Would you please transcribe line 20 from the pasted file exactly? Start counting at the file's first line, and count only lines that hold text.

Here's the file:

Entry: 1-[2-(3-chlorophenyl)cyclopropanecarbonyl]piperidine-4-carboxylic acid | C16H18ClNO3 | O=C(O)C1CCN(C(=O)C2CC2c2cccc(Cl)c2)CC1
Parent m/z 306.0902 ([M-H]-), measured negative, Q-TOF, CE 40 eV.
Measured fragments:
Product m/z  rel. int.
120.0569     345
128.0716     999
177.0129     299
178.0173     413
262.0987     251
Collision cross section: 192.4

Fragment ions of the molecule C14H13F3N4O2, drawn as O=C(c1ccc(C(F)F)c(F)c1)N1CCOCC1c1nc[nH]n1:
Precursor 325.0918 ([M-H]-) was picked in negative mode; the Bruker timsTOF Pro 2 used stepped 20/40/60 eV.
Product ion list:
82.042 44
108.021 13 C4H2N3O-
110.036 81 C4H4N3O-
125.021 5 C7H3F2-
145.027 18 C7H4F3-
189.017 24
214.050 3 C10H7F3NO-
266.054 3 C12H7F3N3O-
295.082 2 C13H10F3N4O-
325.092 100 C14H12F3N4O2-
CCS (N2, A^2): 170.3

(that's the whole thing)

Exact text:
214.050 3 C10H7F3NO-